The British, the post-independence socialist government and the military junta that overthrew it, paid scant respect to this religious détente. Yet the dynamic remained in place. Monks continued to play a critical role in protesting social injustice and recent years the refusal to perform rites for military officers still stood as a potent cultural and historic challenge to the junta’s legitimacy. In more than one standoff the junta leadership has had to publically beg forgiveness from the monks.

“The ability of the monastic order to use soft diplomacy through protests, criticism and demands for apology illustrate the entrenched position of the monks in the socio-political landscape of Burmese society,” writes Syed Mohammed Ad’ha Aljunied of Singapore’s Nanyang University.

So is the answer to the problem within the faith itself? As anti-Muslim violence spread, foreign Buddhist scholars wrote an open letter to Myanmar, pleading for mutual respect, harmony and tolerance: “Whether you are a Sayadaw (senior monk) or young monk or nun, or whether you are a lay Buddhist, please, speak out, stand up, reaffirm these Buddhist truths, and support all in Myanmar with the compassion, dignity and respect offered by the Buddha.”

In Sri Lanka, appeals to these kinds of traditional values can fall on deaf ears. Sinhalase nationalist Buddhists argue ‘Sinhala-Buddhism’ is just one of many kinds of the faith.

To argue that Buddhist nationalists are failing ‘true’ Buddhism takes you nowhere, warns academic Kalana Senaratne. “While reverting to the teachings of the Buddha, it is necessary not to delude oneself into imagining that there is an absolutely and pure form of Buddhism – and that once this ‘pure’ or ‘correct’ form of Buddhism is pointed out, everything will fall into place.”

The monks’ inflamatory rhetoric leaves some local free expression rights defenders wondering if Myanmar is ‘ready’ for free speech. But technology is already circumventing the proponents of ‘responsible media’, qualified controls on the press and strict laws against ‘hate speech’.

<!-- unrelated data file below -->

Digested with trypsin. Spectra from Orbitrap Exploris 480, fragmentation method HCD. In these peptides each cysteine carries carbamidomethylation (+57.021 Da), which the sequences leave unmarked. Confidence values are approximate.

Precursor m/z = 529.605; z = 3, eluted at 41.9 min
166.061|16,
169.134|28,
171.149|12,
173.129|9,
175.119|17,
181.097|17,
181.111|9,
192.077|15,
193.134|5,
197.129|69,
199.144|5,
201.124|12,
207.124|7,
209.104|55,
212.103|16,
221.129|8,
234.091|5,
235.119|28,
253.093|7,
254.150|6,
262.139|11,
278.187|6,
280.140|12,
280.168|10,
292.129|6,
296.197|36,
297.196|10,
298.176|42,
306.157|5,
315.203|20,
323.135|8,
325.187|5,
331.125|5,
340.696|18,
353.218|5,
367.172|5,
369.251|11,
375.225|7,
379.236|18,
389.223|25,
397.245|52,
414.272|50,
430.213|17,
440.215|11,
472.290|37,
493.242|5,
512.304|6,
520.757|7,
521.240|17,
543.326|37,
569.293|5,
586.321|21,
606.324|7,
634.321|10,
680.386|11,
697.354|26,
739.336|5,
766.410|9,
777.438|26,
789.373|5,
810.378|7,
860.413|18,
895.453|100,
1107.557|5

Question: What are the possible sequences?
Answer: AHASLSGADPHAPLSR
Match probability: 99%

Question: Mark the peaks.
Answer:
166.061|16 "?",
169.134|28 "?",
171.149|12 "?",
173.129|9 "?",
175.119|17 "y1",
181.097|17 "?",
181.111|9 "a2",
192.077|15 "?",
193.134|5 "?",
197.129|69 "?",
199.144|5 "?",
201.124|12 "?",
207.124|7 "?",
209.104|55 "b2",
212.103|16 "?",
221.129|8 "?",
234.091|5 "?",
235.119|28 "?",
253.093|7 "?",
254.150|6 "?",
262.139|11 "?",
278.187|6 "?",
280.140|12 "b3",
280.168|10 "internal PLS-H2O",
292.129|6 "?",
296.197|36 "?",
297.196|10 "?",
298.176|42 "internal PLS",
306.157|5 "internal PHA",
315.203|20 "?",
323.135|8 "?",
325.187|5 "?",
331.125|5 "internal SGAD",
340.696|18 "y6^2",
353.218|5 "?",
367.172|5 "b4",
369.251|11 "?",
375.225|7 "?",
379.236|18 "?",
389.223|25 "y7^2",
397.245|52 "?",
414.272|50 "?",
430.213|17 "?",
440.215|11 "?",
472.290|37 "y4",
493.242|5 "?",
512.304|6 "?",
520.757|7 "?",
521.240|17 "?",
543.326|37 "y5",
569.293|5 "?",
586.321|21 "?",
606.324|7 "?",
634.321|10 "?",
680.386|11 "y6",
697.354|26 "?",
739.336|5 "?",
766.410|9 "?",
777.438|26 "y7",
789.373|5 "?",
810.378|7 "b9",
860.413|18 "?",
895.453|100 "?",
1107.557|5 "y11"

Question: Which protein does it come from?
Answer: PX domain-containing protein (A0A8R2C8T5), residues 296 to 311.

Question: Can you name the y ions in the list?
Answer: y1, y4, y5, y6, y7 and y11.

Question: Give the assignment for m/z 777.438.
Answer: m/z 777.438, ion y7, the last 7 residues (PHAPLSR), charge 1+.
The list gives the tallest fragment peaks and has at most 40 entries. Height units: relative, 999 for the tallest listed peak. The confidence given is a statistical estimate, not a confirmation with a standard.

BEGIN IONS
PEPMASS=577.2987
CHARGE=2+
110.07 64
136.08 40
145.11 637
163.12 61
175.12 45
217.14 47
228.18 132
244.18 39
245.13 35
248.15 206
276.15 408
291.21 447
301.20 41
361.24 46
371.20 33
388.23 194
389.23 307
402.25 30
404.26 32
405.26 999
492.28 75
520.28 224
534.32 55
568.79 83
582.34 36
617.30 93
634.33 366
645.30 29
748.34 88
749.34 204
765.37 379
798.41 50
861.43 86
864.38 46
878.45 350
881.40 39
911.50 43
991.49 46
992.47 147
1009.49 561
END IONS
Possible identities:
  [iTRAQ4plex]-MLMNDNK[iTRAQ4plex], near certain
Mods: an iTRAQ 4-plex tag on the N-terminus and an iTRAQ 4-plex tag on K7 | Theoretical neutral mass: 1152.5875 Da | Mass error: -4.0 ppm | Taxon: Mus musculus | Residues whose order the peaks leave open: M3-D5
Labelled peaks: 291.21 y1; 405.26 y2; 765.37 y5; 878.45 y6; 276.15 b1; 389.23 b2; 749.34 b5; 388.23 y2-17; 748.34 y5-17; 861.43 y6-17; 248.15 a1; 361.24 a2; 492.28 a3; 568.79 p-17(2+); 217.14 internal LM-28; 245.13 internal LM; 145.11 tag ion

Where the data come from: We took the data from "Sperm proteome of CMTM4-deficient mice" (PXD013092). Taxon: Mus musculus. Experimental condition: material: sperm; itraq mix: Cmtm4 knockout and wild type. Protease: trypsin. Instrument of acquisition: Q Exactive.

Arab and Asian Muslim social media is already awash with images, doctored or otherwise, ‘exposing’ Buddhist atrocities against Myanmar’s Muslims. Attacks allegedly led by Buddhist monks on the Muslim owned Fashion Bug store chain in Sri Lanka were driven not by bloggers or mainstream media, but by phone texts sent out by the Bodu Bala Sena.

The Bodu Bala Sena keeps a well tended website and Facebook page, but Myanmar’s low internet penetration forces activists to find other routes. A massive effort to grow its mobile phone pentration rate from six to 80 percent by 2016 is being driven by Peter Chou, the Myanmar-born CEO of the Indonesian smartphone giant HTC and corporates from as far apart as Ireland and China.

Mobile internet and SMS messaging, as the Bodu Bala Sena has found, offers a faster and more censorship-resistant means of distributing hate than web cafes could ever provide. In the meantime the 969’s ideology is shared through sermons on DVDs, anti-Muslim leaflets and the monastic schools relied on by poorer Burmese without access to state schools – a combination of content and audience targeting easily made receptive to new phone users.

If there is a short term answer for Myanmar it is in the immediate repudiation of anti-Muslim violence and the pseudo-religious rhetoric that accompanies it. The apparent reluctance of Nobel Peace prize laureate Aung San Suu Kyi, an ethnic Burman and a Buddhist, and her interlocutor with the military junta, President Thein Sein, to catagorically condemn the extremists has been noted.

In Sri Lanka the argument is already lost. Its alleged war criminal double act, President Mahinda Rajapaksa and his defence minister brother Gotabaya, embrace the extremists. Opening the Bodhu Bala Sena’s new Leadership Academy in Galle in March, Gotabaya told the media that the clergy were engaged in a “nationally important task” and should not be “feared or doubted by anyone”.

Those seen to be protecting groups arousing ethnic and religious hatred, politicians and public officials included, need to be held accountable and responsible for the violence that results. These are fundamental human rights, not just Buddhist values at risk.

Buddhist moral relativism needs challenging in Myanmar, if it is not to become as devalued as Sri Lankan Buddhism, mocked for allowing believers an eternity of birth and rebirth to find the will to live decently by its tenets.

Originally published in March 2013